Speech by Alexey Miller, Chairman of the Gazprom Management Committee at the annual General Shareholders Meeting
Speech by Alexey Miller, Chairman of the Gazprom Management Committee at the annual General Shareholders Meeting
The Year 2009: a Time of Challenges and Opportunities
Esteemed shareholders, colleagues and partners!
On behalf of the Management Committee of Open Joint Stock Company Gazprom, and my personal behalf, I welcome you to the annual General Shareholders Meeting.
You have been given detailed materials about the activities of Gazprom and its subsidiaries in 2009: the annual report, the accounting statements, the conclusion of the Audit Commission, the auditor’s report and other materials.
It is proposed that the Shareholders Meeting approve:
- the annual report of Gazprom for 2009;
- the annual accounting statements of Gazprom for 2009;
- distribution of profits, and the proposals of the Board of Directors about the size, schedule and form of dividend payouts for 2009.
It is also proposed that we approve changes in the Gazprom Charter and General Shareholders Meeting Provision, the amount of remuneration to the members of the Board of Directors and the members of the Audit Commission. The amounts of the remuneration are given in the materials that were presented to you.
It is proposed that PricewaterhouseCoopers Audit (ZAO) – the winner of the open contest among audit companies – be approved as the auditor for performing the obligatory annual audit of Gazprom’s accounting statements.
Last year set before us the tasks of finding immediate responses to a whole range of challenges. Gazprom had to act taking into account the rapidly changing situation amid the global financial and economic crisis that peaked in the first half of last year. For Gazprom, the major external factor was a decline in our consumers’ demand and hence – a substantial reduction of the cash flow. Moreover, the global financial markets were actually closed in the first half of 2009.
Gazprom had to take drastic measures to maintain the stability of its activities and the ability to implement strategic projects.
Making every single challenge of the time an opportunity to develop the Company – that is how Gazprom’s task for last year may be formulated.
Back in late 2008 Gazprom developed its performance strategy under the crisis conditions, approved urgent cost optimization measures for 2009 and devised a plan to implement these measures. We realized that first of all we needed to secure a sufficient amount of liquidity to go on with our projects.
The crisis predetermined in many respects the features of the budgeting and investment processes in 2009 but didn’t disturb their consistency. The anti-crisis measures first of all included maximally detailed ranking of investment projects (and their components) by priority, as well as adjustment of their financing criteria. The investment program for 2009 was reduced “in cash” by 17 per cent versus the initial plan. Capital expenditures were cut by 30 per cent. But the reduction didn’t affect the Company’s major projects. Such an effect was achieved to a larger extent due to the tightening of our contractor-related procurement policy in view of the overall crisis situation.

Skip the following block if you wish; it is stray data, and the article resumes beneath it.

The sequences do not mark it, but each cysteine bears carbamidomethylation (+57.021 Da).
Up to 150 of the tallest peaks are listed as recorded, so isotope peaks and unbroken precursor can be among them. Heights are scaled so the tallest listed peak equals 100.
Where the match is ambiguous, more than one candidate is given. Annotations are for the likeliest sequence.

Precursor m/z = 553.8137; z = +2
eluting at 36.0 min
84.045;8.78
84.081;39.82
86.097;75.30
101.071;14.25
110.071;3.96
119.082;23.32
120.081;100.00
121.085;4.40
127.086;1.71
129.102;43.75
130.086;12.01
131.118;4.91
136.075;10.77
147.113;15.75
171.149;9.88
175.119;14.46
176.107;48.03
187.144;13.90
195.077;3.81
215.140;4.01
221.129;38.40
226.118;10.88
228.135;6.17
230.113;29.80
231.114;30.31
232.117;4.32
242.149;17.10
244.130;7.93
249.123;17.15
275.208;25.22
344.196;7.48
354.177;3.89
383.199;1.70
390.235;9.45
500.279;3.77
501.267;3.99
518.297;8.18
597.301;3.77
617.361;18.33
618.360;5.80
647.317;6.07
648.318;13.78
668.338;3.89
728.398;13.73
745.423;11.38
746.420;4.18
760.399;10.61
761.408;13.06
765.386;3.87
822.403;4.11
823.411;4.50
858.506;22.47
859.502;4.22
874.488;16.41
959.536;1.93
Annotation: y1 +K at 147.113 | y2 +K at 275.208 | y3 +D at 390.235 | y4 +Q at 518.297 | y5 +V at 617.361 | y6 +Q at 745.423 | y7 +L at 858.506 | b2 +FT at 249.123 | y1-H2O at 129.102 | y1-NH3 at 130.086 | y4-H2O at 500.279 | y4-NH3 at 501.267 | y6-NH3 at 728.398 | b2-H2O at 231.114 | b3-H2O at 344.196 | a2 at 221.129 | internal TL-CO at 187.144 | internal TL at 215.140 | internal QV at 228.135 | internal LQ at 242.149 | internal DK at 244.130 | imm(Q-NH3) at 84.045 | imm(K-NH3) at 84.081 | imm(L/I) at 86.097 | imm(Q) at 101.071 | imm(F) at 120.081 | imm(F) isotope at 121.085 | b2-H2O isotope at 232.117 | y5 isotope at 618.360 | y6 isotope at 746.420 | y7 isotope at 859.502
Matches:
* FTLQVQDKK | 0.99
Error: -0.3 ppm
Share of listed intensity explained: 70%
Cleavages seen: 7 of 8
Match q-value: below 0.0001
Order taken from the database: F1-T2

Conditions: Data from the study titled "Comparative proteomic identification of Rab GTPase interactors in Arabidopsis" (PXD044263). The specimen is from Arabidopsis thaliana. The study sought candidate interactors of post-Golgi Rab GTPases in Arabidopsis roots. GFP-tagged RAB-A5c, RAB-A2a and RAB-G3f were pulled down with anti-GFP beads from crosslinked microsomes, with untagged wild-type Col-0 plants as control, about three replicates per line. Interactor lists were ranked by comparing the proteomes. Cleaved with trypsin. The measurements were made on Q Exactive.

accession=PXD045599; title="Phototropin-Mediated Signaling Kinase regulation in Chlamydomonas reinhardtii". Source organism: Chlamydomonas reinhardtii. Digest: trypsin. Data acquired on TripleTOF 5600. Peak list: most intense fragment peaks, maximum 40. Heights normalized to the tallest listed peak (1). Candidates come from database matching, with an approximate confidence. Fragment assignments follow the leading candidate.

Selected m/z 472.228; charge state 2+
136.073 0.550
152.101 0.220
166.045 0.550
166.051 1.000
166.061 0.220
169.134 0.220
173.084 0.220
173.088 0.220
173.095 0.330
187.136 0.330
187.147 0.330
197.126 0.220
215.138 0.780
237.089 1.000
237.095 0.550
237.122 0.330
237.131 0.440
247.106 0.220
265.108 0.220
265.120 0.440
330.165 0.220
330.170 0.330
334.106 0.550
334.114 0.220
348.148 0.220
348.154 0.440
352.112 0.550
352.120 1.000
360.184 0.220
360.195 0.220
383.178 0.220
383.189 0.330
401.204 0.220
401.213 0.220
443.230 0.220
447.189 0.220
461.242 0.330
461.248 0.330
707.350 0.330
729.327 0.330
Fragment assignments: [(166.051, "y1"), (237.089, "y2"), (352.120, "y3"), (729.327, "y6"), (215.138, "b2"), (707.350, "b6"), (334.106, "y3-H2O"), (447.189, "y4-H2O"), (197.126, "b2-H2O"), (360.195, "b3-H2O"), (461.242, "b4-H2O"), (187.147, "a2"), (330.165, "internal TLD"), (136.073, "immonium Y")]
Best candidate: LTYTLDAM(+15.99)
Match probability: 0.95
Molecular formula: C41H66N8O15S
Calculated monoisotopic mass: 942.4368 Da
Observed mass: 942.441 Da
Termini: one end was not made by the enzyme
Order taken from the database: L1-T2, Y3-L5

Last year Gazprom applied new approaches to managing major projects. This enables us to scrupulously monitor the fund spending process and timely adjust the scope of investments. So, the crisis year 2009 was for us a time for approbating new efficient approaches to the implementation of investment projects that we will adhere to in the future.
Last year Gazprom continued enhancing the efficiency of free cash and debt portfolio management. We took measures resulting in a reduction of the overall debt beginning from the second half of 2009. As at the year end the debt decreased by RUB 136 billion compared to the third quarter. The downward debt trend persists this year as well.
Let us take a look at how the sustainability measures stepped by Gazprom under the crisis conditions have contributed to the progress in our main business activities and what new plans we can make for implementing the chosen strategy.
In 2009 we continued the work aimed at building up our resources. Gazprom is the owner of the world’s richest natural gas reserves: in A+B+C1 categories they are estimated at 33.6 trillion cubic meters, which is around 70 per cent of Russia’s explored gas reserves and around one fifth of the world gas reserves!
For the fifth year in a row Gazprom has secured gas reserves replacement ahead of schedule. Based on the results of 2009 the ratio of reserves added through geological exploration amounted to 101.5 per cent.
Last year Gazprom obtained seven subsurface use licenses, including in eastern Russia. Last September we completed the deal to acquire a 51 per cent stake in SeverEnergia as part of the option agreement. I would like to highlight this project as an example of a partnership with foreign companies in the upstream sector. Such an approach enables, on the one hand, to accelerate the monetization of Gazprom’s reserves and, on the other hand, to gain access to new assets and new markets. This model will be applied on a broader basis.
Gazprom places a focus on geological exploration outside Russia. In 2009 prospecting activities in Uzbekistan resulted in the discovery of a new gas field – Dzel; the Bao Den gas and condensate field was discovered offshore Vietnam. Geological exploration was also performed in India, Venezuela, Libya, Algeria, Kyrgyzstan and Tajikistan. Similar activities within oil projects are underway in Cuba, Venezuela, Libya, Equatorial Guinea and Iraq.
Our operations are market-oriented, we produce as much gas as requested by our customers. In 2009 Gazprom Group produced 461.5 billion cubic meters of natural and associated gas. This is 16 per cent down versus 2008.
In the first half of 2009 Gazprom limited gas production in response to the changing demand in the financial and economic crisis environment. However, from mid-2009 demand and subsequently production started to restore. Beginning in November the average daily gas production surpassed the 2008 levels. This trend also continued in the first quarter of 2010. Despite a certain slowdown in the second quarter in view of a complicated situation in the real sector of South and Southeast Europe’s economy, our goal for 2010 is to recover two thirds of the last year’s decline. This goal persists. We are positive that in future the Russian gas demand growth is inevitable.